There’s a place for pictures like “Dancing in Twilight,” but it’s certainly not in theatres. This is basically a well-intentioned home movie about a widower’s grief, and perhaps it could serve a useful therapeutic function for someone who’s suffered such a tragedy. But an honest assessment must conclude that as a film, it would be substandard even for broadcast on a basic cable outlet.
The man in question is Madhav Singh (Erick Avari), an Indian-American businessman with a successful company in Houston, whose lovely wife Jaishree (Artee Patel) expired some months earlier of one of those terrible diseases which she managed to hide until she suddenly, and horribly, bled to death in his arms. He’s tried to cope by focusing on his work, but to no avail–his unhappiness has led to a strained relationship with his son Samir (Kal Penn). But Samir is nonetheless coming for a visit with his fiancee Nicole (Sheetal Sheth) to celebrate the engagement of the son of his father’s business partner Robert (John Davies). Robert, meanwhile, is concerned about Madhav’s inability to come to terms with his loss and hopes that the presence of April (Mimi Rogers), an academic who’s also a party guest and has long had a personal interest in Madhav, might be able to persuade him to embrace life again. But April’s mother (Louise Fletcher) believes that any match between the two wouldn’t be healthy. In the event neither April’s solicitousness nor Samir’s desire to get closer to his dad–nor Robert’s more direct, indeed tactless, encouragement–can lessen the man’s pain, though, and he finally takes what he thinks is the only way out.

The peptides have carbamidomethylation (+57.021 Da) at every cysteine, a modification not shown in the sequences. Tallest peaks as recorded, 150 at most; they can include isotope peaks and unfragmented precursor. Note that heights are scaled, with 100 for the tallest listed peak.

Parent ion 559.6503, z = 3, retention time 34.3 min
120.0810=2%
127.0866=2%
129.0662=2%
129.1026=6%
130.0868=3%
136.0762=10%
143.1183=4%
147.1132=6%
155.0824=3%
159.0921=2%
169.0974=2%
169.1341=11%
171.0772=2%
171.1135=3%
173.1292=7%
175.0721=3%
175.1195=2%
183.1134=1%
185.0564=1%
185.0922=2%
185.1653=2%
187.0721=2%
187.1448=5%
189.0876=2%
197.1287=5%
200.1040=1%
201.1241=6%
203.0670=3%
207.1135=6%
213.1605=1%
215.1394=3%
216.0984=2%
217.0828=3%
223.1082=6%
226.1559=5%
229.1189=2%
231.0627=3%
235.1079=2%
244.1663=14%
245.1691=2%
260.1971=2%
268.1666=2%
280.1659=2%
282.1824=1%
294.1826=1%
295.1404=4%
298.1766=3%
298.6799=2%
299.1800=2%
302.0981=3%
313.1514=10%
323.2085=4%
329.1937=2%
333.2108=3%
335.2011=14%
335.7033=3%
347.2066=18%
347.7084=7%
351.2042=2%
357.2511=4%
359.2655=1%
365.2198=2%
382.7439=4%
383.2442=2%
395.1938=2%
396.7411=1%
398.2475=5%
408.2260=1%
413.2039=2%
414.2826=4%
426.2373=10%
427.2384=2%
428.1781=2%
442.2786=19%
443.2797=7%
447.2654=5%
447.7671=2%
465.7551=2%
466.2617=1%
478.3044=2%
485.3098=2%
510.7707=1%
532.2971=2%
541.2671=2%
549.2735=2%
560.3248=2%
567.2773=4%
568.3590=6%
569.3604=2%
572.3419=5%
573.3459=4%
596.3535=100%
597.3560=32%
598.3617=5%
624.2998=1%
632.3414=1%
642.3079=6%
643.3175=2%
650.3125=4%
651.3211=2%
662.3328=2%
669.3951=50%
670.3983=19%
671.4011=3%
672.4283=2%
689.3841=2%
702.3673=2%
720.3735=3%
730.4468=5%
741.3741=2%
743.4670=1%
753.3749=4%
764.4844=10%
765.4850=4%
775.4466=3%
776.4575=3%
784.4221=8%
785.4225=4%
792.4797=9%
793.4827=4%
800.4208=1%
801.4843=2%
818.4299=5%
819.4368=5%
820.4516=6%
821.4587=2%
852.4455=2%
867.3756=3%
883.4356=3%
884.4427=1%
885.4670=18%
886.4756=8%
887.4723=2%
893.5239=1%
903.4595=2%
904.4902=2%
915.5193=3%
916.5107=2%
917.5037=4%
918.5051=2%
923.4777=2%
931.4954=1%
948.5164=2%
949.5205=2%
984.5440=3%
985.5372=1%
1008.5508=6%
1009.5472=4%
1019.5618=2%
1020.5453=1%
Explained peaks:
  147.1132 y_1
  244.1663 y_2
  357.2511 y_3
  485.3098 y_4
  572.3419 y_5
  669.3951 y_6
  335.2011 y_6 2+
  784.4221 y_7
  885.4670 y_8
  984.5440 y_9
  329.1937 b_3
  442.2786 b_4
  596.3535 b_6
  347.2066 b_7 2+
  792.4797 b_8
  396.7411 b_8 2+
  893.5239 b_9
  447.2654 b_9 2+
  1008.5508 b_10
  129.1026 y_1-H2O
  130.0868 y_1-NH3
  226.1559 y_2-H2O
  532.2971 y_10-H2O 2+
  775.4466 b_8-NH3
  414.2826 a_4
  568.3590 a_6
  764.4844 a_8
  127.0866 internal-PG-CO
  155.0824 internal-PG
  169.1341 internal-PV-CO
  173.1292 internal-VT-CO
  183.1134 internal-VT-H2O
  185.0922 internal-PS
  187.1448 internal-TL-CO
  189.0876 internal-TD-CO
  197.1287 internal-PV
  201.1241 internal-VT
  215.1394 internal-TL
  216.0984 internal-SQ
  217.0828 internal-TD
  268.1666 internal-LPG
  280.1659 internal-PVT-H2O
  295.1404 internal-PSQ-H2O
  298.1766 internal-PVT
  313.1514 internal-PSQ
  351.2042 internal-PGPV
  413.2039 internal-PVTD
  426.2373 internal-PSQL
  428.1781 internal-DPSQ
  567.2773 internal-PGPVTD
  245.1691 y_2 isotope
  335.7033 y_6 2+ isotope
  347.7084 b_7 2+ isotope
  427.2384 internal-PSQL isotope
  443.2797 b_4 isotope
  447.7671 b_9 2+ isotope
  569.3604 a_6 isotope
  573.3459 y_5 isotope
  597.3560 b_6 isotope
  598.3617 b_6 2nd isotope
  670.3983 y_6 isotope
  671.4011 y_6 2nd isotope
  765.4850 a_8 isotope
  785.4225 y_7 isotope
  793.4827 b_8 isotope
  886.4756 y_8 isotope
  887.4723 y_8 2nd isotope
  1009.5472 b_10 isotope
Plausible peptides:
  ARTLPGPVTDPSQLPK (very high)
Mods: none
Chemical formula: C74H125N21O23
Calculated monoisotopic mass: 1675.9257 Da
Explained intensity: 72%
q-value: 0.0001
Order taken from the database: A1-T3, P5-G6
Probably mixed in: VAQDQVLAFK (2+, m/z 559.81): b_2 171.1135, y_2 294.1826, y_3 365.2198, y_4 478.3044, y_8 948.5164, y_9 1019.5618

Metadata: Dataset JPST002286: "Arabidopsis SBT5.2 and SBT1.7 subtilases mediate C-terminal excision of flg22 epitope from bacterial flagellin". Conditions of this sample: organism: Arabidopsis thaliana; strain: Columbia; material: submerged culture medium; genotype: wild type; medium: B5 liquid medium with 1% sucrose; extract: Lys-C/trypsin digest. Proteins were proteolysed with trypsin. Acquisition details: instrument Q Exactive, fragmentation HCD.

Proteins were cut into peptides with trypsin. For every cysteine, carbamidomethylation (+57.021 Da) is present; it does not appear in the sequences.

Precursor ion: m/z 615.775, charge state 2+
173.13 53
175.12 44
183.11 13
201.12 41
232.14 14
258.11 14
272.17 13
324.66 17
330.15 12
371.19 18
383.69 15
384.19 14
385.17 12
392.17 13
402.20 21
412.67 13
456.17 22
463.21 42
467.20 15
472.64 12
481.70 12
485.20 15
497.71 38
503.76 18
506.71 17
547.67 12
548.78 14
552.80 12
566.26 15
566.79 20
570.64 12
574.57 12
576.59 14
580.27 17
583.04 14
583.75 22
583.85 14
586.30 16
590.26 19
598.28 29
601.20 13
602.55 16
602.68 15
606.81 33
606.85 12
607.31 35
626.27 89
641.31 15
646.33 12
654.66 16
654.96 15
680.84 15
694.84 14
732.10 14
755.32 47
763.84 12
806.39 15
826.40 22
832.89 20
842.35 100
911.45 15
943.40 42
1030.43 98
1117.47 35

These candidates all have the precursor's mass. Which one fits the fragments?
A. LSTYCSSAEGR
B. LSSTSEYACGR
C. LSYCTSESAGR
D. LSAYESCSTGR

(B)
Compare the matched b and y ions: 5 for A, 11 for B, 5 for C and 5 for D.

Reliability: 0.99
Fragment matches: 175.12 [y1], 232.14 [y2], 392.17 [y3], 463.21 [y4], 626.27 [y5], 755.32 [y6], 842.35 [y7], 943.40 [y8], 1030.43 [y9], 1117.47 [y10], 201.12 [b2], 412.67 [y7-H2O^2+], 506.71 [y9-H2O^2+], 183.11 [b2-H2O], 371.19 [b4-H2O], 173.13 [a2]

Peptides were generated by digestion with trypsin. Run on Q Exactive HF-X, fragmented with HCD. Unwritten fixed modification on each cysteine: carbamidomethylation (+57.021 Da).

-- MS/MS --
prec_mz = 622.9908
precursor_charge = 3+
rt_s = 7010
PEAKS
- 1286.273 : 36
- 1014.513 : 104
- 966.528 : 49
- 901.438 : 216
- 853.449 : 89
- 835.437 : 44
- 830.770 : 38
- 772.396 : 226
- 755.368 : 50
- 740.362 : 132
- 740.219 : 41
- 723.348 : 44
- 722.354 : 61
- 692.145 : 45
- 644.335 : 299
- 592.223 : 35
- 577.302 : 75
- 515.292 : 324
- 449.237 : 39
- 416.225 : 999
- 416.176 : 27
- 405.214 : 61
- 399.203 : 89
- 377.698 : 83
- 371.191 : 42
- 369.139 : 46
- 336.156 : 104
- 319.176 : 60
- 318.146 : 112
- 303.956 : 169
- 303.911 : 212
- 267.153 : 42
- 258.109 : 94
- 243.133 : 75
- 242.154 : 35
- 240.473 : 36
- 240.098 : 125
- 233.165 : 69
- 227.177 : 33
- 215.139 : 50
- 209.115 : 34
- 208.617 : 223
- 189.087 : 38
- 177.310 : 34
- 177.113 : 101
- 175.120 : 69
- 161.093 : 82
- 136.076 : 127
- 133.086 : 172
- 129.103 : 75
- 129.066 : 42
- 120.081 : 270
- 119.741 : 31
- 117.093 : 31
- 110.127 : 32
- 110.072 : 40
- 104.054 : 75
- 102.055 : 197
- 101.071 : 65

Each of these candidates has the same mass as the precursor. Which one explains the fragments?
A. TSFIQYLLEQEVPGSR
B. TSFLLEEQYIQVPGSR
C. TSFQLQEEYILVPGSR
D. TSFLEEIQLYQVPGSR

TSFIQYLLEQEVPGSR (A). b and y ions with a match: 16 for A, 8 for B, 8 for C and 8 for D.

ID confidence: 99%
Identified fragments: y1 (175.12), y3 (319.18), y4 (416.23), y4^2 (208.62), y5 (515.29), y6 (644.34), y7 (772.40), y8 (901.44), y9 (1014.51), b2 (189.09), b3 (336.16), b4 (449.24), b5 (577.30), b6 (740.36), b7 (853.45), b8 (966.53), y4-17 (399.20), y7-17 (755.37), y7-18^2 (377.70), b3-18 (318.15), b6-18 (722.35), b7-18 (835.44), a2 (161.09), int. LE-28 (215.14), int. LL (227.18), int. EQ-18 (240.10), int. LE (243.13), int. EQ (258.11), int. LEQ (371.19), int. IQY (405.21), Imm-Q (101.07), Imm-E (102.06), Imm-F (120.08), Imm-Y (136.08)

This is basically soap opera material, and although there’s an attempt by the cast, scripter Rishi Vij and director Bob Roe to play down the mushy melodramatics, it doesn’t really work; the movie avoids becoming florid, over-the-top schmaltz, but, with all the supposed underplaying becomes a pedestrian snoozer instead. Repeated inserts of Jaishree dancing amount to distinct overkill, and it would be hard for anybody to pull off a scene in which father and son have a heart-to-heart out on a patio, where they have to recite lines having to do with things like how many stars there are in the sky. As if the writing weren’t a sufficiently big auditory problem, Scott Szabo has contributed a score, heavy on the cellos, that’s almost laughably mournful–and seems never to let up.
“Dancing in Twilight” will have you aching to rush out of the theatre into the sun.